Best of the Weekend: Experimental England Fails To Excite

Elliot Daly

Samoa put up stern resistance against England

In Eddie Jones’ most left-field squad since taking the helm (Lions-influenced Argentina tour notwithstanding), Twickenham was left a little underwhelmed. It was a chance for fringe players to take their chance, the squad as a whole to expand elements of their game against an opposition that should have been – and eventually were – put to the sword. It wasn’t quite such plain sailing though. It never is against a team with the passion and physicality of Samoa.

True, certain players did throw their hat into the ring, but others weren’t able to reproduce their impressive club form on the international stage and the way the team gelled – perhaps expectedly – won’t have swayed Jones from keeping to the tried and tested come the start of the Six Nations.

It started deceptively well, with Mike Brown cantering over in the second minute and Alex Lozowski adding another soon after. Then Samoa roared back with a try of their own and had their hosts at sixes-and-sevens at ruck time. The brutality of some of their clear-outs completely killed any momentum that England had. Bath man Charlie Ewels crashed over ten minutes before halftime, but that would be it for the hosts until the tremendous Elliot Daly grabbed the first of his two tries in the sixty-first minute. That initiated a late flurry that helped England to a 48-14 win that would have been a minimum expectation before the game, but during it felt a long way off.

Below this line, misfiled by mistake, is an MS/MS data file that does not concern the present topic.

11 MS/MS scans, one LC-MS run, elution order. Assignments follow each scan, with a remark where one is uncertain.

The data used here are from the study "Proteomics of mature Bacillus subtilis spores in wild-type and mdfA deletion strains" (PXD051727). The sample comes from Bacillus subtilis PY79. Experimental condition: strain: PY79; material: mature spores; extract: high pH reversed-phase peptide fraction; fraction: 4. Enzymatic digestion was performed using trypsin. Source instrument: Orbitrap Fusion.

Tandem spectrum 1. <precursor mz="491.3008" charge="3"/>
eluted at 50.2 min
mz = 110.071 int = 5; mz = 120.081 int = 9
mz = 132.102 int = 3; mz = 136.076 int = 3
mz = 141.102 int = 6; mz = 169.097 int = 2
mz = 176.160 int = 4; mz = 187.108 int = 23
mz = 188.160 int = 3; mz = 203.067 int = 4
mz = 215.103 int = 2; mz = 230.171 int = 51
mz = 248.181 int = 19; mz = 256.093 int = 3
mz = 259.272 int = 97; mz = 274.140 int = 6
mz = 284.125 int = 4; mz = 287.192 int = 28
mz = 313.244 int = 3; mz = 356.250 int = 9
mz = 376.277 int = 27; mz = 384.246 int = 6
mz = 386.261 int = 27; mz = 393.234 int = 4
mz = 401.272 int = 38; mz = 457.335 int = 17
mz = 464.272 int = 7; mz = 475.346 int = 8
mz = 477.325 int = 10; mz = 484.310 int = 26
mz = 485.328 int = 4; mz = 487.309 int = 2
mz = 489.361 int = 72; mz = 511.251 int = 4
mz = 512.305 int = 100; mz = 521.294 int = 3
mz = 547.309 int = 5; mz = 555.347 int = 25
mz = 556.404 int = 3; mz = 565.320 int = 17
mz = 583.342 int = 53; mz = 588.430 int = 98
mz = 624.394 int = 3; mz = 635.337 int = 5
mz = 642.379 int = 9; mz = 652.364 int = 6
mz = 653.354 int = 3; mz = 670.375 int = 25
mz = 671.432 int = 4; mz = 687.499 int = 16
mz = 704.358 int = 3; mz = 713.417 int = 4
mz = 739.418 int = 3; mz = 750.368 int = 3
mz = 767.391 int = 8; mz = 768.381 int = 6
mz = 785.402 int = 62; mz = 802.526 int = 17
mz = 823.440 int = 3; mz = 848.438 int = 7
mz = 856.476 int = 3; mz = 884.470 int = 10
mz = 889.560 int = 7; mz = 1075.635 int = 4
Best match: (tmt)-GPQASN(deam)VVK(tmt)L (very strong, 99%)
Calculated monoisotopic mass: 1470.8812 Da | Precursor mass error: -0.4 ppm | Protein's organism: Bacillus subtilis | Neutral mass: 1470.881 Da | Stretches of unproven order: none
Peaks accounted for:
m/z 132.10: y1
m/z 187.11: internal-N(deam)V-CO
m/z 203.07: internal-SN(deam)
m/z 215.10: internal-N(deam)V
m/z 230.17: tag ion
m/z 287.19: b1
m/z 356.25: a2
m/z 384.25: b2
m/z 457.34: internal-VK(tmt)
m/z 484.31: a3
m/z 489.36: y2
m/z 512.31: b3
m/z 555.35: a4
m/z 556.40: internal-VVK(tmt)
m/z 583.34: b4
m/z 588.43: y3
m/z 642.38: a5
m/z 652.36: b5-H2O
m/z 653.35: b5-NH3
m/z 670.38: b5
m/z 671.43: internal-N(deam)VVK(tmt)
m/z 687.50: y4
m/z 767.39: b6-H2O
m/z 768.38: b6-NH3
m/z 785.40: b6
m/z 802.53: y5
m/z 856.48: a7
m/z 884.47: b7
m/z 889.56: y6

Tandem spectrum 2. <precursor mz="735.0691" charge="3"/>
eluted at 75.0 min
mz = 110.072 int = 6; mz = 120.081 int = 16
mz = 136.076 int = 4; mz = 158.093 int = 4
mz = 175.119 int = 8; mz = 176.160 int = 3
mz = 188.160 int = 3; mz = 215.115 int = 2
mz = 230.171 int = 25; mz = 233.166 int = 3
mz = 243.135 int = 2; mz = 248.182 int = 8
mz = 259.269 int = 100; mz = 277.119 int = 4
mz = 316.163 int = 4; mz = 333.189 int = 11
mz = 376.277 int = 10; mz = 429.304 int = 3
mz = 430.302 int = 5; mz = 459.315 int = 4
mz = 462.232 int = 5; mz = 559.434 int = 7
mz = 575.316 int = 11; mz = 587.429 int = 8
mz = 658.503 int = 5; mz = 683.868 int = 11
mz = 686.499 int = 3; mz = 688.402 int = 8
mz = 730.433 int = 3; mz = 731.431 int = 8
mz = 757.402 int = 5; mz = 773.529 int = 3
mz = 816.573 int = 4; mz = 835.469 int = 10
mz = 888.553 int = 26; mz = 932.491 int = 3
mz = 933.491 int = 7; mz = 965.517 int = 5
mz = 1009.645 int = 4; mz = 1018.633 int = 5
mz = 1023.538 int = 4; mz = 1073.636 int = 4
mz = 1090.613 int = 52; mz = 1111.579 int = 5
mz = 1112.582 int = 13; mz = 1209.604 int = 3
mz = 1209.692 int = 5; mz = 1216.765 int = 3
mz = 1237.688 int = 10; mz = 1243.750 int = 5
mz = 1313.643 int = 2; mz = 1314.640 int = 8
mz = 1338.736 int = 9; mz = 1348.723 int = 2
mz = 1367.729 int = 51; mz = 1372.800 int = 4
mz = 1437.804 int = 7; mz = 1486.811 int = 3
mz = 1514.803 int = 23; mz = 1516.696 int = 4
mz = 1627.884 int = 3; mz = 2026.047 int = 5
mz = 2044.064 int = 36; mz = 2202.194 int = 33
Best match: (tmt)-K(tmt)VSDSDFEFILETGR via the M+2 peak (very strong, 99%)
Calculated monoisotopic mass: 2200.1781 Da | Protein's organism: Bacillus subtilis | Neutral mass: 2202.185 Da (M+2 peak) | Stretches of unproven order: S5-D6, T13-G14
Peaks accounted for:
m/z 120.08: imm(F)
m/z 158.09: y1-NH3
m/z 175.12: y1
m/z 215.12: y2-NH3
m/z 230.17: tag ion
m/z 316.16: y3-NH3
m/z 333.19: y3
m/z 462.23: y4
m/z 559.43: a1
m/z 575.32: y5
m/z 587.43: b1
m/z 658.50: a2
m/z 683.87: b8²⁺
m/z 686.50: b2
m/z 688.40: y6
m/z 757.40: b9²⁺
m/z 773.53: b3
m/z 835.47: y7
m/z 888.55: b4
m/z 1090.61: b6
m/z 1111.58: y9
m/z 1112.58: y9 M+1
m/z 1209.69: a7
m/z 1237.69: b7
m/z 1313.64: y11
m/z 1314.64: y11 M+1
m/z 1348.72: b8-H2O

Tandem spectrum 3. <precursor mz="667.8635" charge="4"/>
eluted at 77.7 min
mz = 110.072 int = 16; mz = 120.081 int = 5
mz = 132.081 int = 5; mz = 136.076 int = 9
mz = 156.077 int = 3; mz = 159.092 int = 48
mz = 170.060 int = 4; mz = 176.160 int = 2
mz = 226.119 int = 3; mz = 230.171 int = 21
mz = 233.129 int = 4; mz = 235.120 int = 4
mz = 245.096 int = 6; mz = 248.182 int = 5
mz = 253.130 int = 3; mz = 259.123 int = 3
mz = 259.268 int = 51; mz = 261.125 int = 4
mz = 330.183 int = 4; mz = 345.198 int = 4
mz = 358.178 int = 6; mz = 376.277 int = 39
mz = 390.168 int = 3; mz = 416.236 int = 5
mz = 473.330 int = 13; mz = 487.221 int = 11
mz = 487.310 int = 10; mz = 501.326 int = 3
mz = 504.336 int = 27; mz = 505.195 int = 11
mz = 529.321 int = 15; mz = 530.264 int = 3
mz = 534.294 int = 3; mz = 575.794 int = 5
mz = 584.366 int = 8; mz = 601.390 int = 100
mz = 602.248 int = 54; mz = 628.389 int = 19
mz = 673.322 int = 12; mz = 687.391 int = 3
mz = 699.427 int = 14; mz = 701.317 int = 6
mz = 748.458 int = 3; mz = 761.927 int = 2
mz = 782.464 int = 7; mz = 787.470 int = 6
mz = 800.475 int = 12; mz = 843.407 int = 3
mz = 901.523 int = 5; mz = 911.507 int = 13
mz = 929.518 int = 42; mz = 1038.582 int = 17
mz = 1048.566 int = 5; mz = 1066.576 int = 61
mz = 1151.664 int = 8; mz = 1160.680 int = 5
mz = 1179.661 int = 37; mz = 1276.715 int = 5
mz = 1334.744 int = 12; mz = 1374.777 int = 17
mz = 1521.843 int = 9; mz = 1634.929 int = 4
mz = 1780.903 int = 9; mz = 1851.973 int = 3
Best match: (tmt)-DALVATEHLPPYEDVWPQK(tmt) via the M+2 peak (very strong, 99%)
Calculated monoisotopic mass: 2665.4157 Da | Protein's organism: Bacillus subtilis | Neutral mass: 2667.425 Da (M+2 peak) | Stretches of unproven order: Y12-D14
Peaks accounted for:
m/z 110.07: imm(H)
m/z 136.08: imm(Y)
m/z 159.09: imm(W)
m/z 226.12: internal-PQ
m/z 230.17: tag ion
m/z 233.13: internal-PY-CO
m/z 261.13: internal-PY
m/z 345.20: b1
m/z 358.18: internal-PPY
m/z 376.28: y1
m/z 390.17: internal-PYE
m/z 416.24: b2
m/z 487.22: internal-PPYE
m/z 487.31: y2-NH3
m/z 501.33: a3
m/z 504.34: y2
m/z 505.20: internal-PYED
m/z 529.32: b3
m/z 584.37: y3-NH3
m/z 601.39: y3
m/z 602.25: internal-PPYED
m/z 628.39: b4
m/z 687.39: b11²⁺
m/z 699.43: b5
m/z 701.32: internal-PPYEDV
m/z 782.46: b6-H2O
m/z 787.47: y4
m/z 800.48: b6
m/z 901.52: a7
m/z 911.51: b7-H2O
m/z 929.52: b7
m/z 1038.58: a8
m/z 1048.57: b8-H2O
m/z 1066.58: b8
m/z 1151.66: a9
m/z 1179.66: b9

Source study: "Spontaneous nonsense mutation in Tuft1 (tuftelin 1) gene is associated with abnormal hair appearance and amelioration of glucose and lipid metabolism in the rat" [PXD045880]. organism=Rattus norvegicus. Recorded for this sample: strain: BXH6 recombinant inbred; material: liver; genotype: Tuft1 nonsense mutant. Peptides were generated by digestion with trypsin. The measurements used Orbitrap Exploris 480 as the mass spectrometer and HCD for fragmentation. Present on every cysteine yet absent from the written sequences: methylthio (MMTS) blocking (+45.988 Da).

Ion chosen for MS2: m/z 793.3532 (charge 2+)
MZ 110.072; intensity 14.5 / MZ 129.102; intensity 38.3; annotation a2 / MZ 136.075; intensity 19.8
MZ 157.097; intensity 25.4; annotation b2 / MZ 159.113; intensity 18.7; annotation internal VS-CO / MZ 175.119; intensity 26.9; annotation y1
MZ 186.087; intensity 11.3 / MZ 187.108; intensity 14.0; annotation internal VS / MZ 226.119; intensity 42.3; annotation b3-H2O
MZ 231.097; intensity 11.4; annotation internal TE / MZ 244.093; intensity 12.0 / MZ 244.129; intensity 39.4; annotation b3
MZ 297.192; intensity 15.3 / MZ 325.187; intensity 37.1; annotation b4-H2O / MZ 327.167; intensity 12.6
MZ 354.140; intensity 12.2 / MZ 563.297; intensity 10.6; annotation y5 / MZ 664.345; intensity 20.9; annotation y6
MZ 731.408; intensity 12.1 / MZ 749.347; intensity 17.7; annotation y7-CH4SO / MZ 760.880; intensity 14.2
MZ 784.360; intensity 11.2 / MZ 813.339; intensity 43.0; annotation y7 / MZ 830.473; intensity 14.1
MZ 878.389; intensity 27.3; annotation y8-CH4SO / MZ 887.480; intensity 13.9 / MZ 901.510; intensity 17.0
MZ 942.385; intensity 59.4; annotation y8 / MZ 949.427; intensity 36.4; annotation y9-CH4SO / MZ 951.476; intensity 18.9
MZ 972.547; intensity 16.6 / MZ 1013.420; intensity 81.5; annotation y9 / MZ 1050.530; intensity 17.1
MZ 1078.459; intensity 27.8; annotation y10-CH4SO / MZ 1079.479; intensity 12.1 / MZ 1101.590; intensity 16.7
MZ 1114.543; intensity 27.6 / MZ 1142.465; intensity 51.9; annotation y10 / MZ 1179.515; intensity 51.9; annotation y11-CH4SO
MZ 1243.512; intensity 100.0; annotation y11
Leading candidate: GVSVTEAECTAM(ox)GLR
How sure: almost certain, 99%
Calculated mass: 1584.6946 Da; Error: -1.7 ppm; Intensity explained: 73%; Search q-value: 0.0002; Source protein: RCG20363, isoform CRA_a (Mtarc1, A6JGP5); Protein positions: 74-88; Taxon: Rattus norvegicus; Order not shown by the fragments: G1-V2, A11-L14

Questions will be asked about whether Jones has wasted an opportunity this Autumn in not playing with combinations and giving more players more of a chance to assert themselves as legitimate back-ups/potential starters. However, the fact remains that he has bred a winning culture that we can hope lasts through to the World Cup in two years time. For now, they have a tilt at a third successive Six Nations and possibly the biggest test of their credentials yet, with Scotland and Ireland on an upward trajectory and Wales finding an attacking verve that may cause problems yet.

Warriors make history